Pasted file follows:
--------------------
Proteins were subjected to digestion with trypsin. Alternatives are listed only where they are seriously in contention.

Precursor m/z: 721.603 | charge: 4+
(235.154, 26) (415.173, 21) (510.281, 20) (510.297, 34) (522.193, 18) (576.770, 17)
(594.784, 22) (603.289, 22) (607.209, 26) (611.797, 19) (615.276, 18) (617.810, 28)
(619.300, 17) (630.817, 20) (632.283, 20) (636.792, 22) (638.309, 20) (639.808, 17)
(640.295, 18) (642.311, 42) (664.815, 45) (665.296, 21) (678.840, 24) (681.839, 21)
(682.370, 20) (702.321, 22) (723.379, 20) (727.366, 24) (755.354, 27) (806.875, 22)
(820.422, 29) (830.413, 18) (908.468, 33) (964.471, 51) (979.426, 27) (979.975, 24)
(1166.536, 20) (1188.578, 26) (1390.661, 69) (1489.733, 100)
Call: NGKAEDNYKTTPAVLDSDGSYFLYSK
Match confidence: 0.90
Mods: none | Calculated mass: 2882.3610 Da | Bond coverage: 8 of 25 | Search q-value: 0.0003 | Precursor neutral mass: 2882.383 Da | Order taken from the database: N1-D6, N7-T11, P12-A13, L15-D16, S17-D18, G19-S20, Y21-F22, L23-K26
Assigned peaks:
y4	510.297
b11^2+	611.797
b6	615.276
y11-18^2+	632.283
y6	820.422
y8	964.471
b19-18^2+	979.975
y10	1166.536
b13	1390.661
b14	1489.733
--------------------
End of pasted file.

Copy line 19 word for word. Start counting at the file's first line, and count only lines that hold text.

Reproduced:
y8	964.471